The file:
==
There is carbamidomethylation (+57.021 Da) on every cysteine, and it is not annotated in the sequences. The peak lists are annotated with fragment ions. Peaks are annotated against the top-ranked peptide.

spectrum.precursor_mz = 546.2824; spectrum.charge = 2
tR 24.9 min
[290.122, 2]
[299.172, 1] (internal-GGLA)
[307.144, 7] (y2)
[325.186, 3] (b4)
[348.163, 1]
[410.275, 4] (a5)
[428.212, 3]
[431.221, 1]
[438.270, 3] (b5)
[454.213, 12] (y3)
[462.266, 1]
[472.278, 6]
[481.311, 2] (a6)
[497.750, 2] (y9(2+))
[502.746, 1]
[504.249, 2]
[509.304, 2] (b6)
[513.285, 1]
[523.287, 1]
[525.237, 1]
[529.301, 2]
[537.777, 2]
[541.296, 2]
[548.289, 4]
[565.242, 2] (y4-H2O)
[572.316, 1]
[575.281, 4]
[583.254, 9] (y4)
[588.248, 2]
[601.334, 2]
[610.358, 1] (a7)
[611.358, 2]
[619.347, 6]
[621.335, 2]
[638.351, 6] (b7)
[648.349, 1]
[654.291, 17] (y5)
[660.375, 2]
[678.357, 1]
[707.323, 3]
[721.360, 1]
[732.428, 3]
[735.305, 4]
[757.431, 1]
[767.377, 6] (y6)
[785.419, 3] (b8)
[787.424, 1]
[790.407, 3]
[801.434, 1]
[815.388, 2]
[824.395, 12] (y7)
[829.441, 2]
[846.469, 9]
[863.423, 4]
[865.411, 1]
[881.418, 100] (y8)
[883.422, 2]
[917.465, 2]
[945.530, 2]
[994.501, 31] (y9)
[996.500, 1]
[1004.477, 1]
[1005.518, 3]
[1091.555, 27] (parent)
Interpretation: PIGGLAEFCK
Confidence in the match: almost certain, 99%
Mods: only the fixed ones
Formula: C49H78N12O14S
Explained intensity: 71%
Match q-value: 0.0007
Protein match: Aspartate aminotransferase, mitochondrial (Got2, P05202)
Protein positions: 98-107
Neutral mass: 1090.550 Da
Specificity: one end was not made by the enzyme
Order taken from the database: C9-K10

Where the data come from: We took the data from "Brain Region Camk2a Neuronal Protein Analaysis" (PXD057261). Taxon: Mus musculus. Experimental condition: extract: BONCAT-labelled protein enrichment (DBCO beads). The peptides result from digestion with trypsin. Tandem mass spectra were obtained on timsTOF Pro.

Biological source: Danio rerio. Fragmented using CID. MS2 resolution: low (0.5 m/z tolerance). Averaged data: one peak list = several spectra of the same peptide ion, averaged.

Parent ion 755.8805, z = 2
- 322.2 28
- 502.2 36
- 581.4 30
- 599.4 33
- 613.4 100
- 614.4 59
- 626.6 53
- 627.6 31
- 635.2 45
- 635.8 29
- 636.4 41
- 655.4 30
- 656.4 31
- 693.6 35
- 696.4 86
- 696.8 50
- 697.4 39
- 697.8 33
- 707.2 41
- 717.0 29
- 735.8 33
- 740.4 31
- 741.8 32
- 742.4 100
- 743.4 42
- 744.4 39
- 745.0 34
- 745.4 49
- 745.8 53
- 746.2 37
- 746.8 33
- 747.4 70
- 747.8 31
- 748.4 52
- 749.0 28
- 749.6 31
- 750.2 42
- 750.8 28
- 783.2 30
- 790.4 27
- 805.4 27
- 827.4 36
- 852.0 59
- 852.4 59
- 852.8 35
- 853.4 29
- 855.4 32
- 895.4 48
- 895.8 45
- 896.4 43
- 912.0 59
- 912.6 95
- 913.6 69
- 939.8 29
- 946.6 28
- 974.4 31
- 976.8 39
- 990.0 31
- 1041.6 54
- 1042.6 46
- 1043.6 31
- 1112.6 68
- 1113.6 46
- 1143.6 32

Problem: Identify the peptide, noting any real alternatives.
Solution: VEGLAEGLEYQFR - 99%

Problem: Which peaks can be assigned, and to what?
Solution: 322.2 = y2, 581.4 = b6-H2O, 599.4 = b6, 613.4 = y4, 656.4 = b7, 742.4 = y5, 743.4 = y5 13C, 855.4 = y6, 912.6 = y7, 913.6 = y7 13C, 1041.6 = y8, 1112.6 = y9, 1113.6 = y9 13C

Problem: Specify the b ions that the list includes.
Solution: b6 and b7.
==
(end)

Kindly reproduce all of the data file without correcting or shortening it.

There is carbamidomethylation (+57.021 Da) on every cysteine, and it is not annotated in the sequences. The peak lists are annotated with fragment ions. Peaks are annotated against the top-ranked peptide.

spectrum.precursor_mz = 546.2824; spectrum.charge = 2
tR 24.9 min
[290.122, 2]
[299.172, 1] (internal-GGLA)
[307.144, 7] (y2)
[325.186, 3] (b4)
[348.163, 1]
[410.275, 4] (a5)
[428.212, 3]
[431.221, 1]
[438.270, 3] (b5)
[454.213, 12] (y3)
[462.266, 1]
[472.278, 6]
[481.311, 2] (a6)
[497.750, 2] (y9(2+))
[502.746, 1]
[504.249, 2]
[509.304, 2] (b6)
[513.285, 1]
[523.287, 1]
[525.237, 1]
[529.301, 2]
[537.777, 2]
[541.296, 2]
[548.289, 4]
[565.242, 2] (y4-H2O)
[572.316, 1]
[575.281, 4]
[583.254, 9] (y4)
[588.248, 2]
[601.334, 2]
[610.358, 1] (a7)
[611.358, 2]
[619.347, 6]
[621.335, 2]
[638.351, 6] (b7)
[648.349, 1]
[654.291, 17] (y5)
[660.375, 2]
[678.357, 1]
[707.323, 3]
[721.360, 1]
[732.428, 3]
[735.305, 4]
[757.431, 1]
[767.377, 6] (y6)
[785.419, 3] (b8)
[787.424, 1]
[790.407, 3]
[801.434, 1]
[815.388, 2]
[824.395, 12] (y7)
[829.441, 2]
[846.469, 9]
[863.423, 4]
[865.411, 1]
[881.418, 100] (y8)
[883.422, 2]
[917.465, 2]
[945.530, 2]
[994.501, 31] (y9)
[996.500, 1]
[1004.477, 1]
[1005.518, 3]
[1091.555, 27] (parent)
Interpretation: PIGGLAEFCK
Confidence in the match: almost certain, 99%
Mods: only the fixed ones
Formula: C49H78N12O14S
Explained intensity: 71%
Match q-value: 0.0007
Protein match: Aspartate aminotransferase, mitochondrial (Got2, P05202)
Protein positions: 98-107
Neutral mass: 1090.550 Da
Specificity: one end was not made by the enzyme
Order taken from the database: C9-K10

Where the data come from: We took the data from "Brain Region Camk2a Neuronal Protein Analaysis" (PXD057261). Taxon: Mus musculus. Experimental condition: extract: BONCAT-labelled protein enrichment (DBCO beads). The peptides result from digestion with trypsin. Tandem mass spectra were obtained on timsTOF Pro.

Biological source: Danio rerio. Fragmented using CID. MS2 resolution: low (0.5 m/z tolerance). Averaged data: one peak list = several spectra of the same peptide ion, averaged.

Parent ion 755.8805, z = 2
- 322.2 28
- 502.2 36
- 581.4 30
- 599.4 33
- 613.4 100
- 614.4 59
- 626.6 53
- 627.6 31
- 635.2 45
- 635.8 29
- 636.4 41
- 655.4 30
- 656.4 31
- 693.6 35
- 696.4 86
- 696.8 50
- 697.4 39
- 697.8 33
- 707.2 41
- 717.0 29
- 735.8 33
- 740.4 31
- 741.8 32
- 742.4 100
- 743.4 42
- 744.4 39
- 745.0 34
- 745.4 49
- 745.8 53
- 746.2 37
- 746.8 33
- 747.4 70
- 747.8 31
- 748.4 52
- 749.0 28
- 749.6 31
- 750.2 42
- 750.8 28
- 783.2 30
- 790.4 27
- 805.4 27
- 827.4 36
- 852.0 59
- 852.4 59
- 852.8 35
- 853.4 29
- 855.4 32
- 895.4 48
- 895.8 45
- 896.4 43
- 912.0 59
- 912.6 95
- 913.6 69
- 939.8 29
- 946.6 28
- 974.4 31
- 976.8 39
- 990.0 31
- 1041.6 54
- 1042.6 46
- 1043.6 31
- 1112.6 68
- 1113.6 46
- 1143.6 32

Problem: Identify the peptide, noting any real alternatives.
Solution: VEGLAEGLEYQFR - 99%

Problem: Which peaks can be assigned, and to what?
Solution: 322.2 = y2, 581.4 = b6-H2O, 599.4 = b6, 613.4 = y4, 656.4 = b7, 742.4 = y5, 743.4 = y5 13C, 855.4 = y6, 912.6 = y7, 913.6 = y7 13C, 1041.6 = y8, 1112.6 = y9, 1113.6 = y9 13C

Problem: Specify the b ions that the list includes.
Solution: b6 and b7.